June 18, 2002: FBI Director Mueller Maintains 9/11 Attacks Could Not Have Been Prevented FBI Director Robert Mueller testifies before the 9/11 Congressional Inquiry. His testimony will be made public in September 2002. [ASSOCIATED PRESS, 9/26/2002] Mueller claims that with the possible exception of Zacarias Moussaoui, “[t]o this day we have found no one in the United States except the actual hijackers who knew of the plot and we have found nothing they did while in the United States that triggered a specific response about them.” [US CONGRESS, 9/26/2002] The 9/11 Congressional Inquiry will later conclude near the end of 2002 that some hijackers had contact inside the US with individuals known to the FBI, and the hijackers “were not as isolated during their time in the United States as has been previously suggested.” [LOS ANGELES TIMES, 12/12/2002] Mueller also claims, “There were no slip-ups. Discipline never broke down. They gave no hint to those around them what they were about.” [US CONGRESS, 9/26/2002] Entity Tags: Federal Bureau of Investigation, Robert S. Mueller III, Zacarias Moussaoui Timeline Tags: 9/11 Timeline Category Tags: Warning Signs, 9/11 Denials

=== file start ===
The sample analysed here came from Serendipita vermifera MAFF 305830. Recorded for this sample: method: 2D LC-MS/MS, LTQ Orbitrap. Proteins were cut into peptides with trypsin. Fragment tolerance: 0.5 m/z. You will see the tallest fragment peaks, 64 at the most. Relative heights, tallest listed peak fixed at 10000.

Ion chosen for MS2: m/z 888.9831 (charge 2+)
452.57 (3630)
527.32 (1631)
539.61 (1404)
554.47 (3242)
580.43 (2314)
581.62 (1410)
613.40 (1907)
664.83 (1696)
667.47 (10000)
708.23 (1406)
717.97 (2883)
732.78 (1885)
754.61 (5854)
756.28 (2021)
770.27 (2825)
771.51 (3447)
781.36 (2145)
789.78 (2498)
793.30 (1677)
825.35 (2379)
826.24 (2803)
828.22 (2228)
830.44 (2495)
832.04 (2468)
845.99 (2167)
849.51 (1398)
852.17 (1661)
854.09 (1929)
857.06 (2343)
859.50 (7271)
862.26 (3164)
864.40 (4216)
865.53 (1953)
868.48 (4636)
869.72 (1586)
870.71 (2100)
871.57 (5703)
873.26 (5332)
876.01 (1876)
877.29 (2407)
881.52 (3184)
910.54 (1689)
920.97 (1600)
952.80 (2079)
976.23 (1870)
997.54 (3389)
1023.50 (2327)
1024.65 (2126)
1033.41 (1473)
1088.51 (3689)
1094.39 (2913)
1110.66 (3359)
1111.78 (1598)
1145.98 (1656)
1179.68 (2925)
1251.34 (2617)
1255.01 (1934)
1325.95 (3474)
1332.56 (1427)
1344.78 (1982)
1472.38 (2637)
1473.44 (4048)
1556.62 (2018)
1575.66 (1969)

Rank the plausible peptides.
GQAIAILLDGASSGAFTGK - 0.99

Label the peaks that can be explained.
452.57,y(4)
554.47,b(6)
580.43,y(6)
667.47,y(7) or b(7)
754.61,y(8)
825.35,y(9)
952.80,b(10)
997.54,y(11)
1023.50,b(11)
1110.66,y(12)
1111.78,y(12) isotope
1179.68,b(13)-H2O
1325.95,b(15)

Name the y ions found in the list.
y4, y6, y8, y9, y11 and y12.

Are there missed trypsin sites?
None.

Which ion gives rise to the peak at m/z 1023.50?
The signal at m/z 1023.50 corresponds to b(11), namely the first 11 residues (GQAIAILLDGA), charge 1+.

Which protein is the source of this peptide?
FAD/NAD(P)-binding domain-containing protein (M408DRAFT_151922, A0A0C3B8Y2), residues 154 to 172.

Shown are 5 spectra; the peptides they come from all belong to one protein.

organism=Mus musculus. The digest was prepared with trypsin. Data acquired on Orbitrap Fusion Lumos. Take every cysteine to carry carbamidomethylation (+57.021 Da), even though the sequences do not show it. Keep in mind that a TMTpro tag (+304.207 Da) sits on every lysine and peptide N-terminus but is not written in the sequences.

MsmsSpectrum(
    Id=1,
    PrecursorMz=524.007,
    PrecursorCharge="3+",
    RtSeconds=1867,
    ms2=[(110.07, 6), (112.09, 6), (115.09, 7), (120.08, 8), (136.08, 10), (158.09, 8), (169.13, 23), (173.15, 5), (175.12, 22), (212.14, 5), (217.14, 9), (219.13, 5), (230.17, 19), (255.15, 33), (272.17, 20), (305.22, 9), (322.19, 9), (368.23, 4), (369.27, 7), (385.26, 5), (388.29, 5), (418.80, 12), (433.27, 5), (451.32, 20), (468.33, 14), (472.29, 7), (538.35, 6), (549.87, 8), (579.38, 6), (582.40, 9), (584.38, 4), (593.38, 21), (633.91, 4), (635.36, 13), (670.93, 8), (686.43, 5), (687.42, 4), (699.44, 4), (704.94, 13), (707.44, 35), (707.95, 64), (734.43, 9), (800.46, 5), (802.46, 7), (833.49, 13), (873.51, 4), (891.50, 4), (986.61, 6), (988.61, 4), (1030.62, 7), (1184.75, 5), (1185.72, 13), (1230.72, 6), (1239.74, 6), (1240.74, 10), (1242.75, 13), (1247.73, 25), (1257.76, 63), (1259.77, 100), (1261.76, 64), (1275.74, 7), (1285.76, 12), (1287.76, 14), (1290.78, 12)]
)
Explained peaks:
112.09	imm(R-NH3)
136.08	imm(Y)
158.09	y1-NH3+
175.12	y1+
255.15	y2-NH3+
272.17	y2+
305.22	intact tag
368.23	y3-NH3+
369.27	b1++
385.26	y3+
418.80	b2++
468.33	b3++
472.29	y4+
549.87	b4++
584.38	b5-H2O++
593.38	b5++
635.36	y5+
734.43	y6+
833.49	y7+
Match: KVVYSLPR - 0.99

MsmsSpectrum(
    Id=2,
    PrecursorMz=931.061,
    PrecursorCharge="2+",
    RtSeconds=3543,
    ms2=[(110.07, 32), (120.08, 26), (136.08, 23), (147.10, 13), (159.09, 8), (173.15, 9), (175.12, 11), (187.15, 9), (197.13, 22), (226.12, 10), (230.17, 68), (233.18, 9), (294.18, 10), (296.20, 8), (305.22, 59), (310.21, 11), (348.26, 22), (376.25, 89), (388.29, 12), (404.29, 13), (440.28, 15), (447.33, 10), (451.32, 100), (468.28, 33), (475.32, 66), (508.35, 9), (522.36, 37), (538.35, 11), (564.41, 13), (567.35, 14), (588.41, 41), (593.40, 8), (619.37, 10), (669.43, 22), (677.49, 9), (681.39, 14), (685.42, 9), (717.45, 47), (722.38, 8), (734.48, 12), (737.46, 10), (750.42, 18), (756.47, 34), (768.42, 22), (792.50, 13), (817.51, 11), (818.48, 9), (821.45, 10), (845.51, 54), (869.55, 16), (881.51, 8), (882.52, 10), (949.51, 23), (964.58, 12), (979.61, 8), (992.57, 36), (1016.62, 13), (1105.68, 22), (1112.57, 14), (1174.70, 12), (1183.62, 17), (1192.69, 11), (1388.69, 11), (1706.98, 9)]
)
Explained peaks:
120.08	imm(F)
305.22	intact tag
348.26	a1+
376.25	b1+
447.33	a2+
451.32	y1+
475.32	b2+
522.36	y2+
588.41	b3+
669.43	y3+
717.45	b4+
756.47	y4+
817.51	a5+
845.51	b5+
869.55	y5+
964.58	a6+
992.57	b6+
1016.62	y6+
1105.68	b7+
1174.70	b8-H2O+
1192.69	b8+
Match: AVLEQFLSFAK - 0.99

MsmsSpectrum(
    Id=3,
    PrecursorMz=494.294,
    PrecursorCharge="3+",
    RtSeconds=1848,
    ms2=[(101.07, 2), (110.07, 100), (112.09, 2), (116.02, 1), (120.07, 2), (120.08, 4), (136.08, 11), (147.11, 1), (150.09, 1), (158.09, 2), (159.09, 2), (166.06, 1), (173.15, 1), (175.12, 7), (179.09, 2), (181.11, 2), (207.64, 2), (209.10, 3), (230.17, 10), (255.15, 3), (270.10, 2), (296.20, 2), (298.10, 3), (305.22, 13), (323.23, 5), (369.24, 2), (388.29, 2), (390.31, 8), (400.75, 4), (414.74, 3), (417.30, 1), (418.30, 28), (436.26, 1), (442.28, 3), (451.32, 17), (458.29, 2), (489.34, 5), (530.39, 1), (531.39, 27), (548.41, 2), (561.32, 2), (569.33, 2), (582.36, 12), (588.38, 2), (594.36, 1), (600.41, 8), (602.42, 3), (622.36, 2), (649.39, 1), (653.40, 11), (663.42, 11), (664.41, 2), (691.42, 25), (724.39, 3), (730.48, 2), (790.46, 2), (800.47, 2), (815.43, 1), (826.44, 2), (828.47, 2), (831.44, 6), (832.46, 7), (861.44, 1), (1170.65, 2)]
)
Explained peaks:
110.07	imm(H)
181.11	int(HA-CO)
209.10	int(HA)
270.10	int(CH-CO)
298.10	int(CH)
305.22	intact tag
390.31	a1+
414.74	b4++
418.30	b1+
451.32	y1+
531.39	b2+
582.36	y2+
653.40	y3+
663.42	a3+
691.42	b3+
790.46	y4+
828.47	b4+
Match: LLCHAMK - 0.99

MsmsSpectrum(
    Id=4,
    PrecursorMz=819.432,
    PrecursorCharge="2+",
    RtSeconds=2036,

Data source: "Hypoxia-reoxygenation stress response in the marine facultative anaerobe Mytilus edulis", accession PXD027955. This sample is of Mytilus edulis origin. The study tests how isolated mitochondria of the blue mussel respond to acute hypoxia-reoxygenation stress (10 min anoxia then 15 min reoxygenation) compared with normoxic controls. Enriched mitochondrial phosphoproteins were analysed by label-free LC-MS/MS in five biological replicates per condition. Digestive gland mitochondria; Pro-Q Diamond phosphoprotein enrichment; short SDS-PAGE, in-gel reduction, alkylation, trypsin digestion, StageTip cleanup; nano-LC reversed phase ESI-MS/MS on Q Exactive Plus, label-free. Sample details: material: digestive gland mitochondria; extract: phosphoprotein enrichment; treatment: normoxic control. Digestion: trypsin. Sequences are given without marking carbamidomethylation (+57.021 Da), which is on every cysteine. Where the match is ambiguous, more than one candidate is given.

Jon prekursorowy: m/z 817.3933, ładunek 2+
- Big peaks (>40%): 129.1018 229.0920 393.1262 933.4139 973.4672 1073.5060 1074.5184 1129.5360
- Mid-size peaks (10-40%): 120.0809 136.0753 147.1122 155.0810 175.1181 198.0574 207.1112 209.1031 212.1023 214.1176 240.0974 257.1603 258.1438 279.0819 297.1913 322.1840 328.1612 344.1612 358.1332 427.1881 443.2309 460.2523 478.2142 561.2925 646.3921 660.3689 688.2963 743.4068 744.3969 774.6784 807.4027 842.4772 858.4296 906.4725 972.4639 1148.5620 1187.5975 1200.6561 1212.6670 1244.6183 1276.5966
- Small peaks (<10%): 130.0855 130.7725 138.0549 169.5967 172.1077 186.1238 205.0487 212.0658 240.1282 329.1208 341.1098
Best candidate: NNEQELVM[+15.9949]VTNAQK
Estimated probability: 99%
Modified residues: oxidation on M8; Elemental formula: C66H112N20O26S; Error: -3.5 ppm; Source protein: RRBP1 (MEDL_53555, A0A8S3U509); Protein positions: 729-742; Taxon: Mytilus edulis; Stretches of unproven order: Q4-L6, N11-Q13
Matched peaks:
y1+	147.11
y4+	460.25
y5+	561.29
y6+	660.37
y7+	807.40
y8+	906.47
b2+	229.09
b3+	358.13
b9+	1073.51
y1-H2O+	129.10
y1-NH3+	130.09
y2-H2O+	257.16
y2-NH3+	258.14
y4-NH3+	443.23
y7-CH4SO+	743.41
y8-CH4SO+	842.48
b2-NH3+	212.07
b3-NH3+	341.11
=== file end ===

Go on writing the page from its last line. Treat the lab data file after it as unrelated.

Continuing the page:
June 18-19, 2002: Australian Intelligence Warns Al-Qaeda-Linked Group Could Attack Bali and Other Targets; No New Public Warning Results On June 18 and 19, 2002, the Australian Office of National Assessments (ONA) briefs Australian Foreign Minister Alexander Downer on regional terrorist threats. Downer asks if there are targets in the region that Jemaah Islamiyah (JI), al-Qaeda’s Southeast Asian affiliate, might hit. The ONA’s Indonesian specialist, David Farmer, replies that the Indonesian island of Bali and province of Riau, plus the country of Singapore, are the three most likely targets. Farmer says that “international hotels, nightclubs and airlines/airports [are] assessed as being high on terrorists’ target lists.” This is not based on any specific warning, but is an analysis based on an accumulation of information. Two weeks later, the Australian Security Intelligence Organization (ASIO) privately warns that “neither Jakarta nor Bali could be considered exempt from attack.” The Sydney Morning Herald will later comment that “although Australians have been told repeatedly that no ‘specific’ intelligence on Bali was available before October 12, dozens of reports by ASIO and the Office of National Assessments (ONA) warned of rising agitation in the region.… [T]he intelligence agencies did not pass on just how detailed the internal warnings had become and the accompanying sense of foreboding.” [SYDNEY MORNING HERALD, 7/15/2003; SYDNEY MORNING HERALD, 5/29/2004] Entity Tags: Office of National Assessments, Alexander Downer, David Farmer, Australian Security Intelligence Organization, Jemaah Islamiyah Category Tags: Al-Qaeda in Southeast Asia, 2002 Bali Bombings, Counterterrorism Action After 9/11